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Should going green be incentivised?

Saying that it should be, Marcos Bish of Summertown Interiors talks about what can entice private companies to adopt sustainable measures.

| | Mar 2, 2017 | 1:20 pm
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Do companies in the private sector truly realise the value of going green, or do they see it as nothing more than a marketing strategy, a plaque to be displayed on the wall? This was a question put forward during a roundtable discussion attended by representatives from the construction and sustainability sectors, which took place in November at the offices of Summertown Interiors in Dubai, UAE.

Responding to the question, Summertown’s Managing Director, Marcos Bish, made the observation that while there are, indeed, businesses that view sustainability as a marketing ploy and, thus, resist adopting green practices, it’s a viewpoint that stems from a simple lack of awareness of the benefits of going green, and one that can be changed. How? By showing them how it can positively affect their bottom line.

Marcos Bish

“I deal a lot with the private sector, during which we talk about sustainability and the environment,” he said. “I have to say that the awareness level is low. Companies see it as an additional expense to their businesses, and there are some that still talk about sustainability only in terms of the environment – the polar bears and the trees. Obviously, it’s our job to explain to clients that sustainability is more than that.”

In the years of him doing his job, as he put it, Bish shared that he’s had to change the way he engages with clients to make sure that his message was getting across. He explained: “You can’t just keep on talking about the benefits of sustainability to the economy, for instance. You have to demonstrate that sustainability can help them within their own organisation, that it can help them reduce their operational costs.”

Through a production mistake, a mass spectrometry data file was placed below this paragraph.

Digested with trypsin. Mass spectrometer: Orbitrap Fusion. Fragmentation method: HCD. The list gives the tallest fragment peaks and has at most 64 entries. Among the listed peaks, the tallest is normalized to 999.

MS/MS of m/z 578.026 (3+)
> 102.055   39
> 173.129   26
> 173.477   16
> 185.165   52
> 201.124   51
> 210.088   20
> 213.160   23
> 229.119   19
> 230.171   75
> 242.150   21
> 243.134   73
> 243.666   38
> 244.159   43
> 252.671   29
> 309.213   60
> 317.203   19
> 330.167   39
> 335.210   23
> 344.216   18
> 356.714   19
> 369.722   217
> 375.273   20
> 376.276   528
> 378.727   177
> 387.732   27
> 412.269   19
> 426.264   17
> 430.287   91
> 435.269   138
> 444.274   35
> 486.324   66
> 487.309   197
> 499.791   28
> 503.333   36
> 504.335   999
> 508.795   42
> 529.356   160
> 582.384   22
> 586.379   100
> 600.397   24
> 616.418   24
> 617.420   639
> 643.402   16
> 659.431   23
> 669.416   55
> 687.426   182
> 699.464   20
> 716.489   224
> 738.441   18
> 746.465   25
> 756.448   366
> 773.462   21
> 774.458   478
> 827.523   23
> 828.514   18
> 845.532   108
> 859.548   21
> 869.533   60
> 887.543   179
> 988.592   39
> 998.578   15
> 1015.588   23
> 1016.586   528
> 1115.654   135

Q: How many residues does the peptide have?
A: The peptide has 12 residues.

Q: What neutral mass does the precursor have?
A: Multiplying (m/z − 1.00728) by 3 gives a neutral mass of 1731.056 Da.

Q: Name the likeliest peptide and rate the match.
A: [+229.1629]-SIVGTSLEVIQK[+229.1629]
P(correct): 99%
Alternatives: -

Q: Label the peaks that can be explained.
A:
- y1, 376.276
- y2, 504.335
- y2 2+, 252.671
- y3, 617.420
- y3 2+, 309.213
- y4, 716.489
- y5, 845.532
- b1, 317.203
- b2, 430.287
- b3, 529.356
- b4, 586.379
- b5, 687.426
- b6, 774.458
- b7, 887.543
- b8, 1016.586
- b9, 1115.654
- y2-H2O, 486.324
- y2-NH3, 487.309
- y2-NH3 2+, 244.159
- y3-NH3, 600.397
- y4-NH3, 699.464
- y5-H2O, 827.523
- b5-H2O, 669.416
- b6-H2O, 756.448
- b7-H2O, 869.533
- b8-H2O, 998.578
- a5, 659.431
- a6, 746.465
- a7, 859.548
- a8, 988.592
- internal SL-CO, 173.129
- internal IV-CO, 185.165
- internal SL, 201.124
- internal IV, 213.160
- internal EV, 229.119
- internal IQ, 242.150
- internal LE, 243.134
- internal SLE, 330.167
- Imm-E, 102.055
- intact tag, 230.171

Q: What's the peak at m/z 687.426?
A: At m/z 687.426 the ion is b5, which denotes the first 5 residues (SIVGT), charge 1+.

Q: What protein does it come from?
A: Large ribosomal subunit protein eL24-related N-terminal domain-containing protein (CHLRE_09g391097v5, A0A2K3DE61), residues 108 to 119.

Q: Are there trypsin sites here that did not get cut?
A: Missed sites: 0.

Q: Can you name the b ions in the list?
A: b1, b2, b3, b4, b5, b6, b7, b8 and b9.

Speaking with Climate Control Middle East after the event, Bish talked about how his own company has benefitted from going green. The LEED EBOM-certified Summertown headquarters, said Bish, boasts systems and solutions – including VAV switches, CO2 sensors, filters, low-VOC materials and glass with heat reflectance – that not only ensure controlled energy consumption but also the kind of healthy working environment that boosts employee productivity and performance.

He also pointed out that to raise private sector awareness about – and interest in – sustainability, the government ought to look into regulations and incentives. “It’s like with health and safety,” he said. “Do we do it voluntarily? Yes, but at the same time, there should be minimum standards; otherwise, we would have more accidents at construction sites. So, I do believe the government should bring in regulations on minimum green standards. But what the government can also do is offer incentives. If you are a green organisation, why do you pay the full licence fee? Maybe the government could say, ‘If you are a good corporate citizen, you will get rewarded. Maybe we will allow you on our tenders and not allow others. Maybe you don’t have to pay the full licence fee’.”

[The writer is the Assistant Editor of Climate Control Middle East.]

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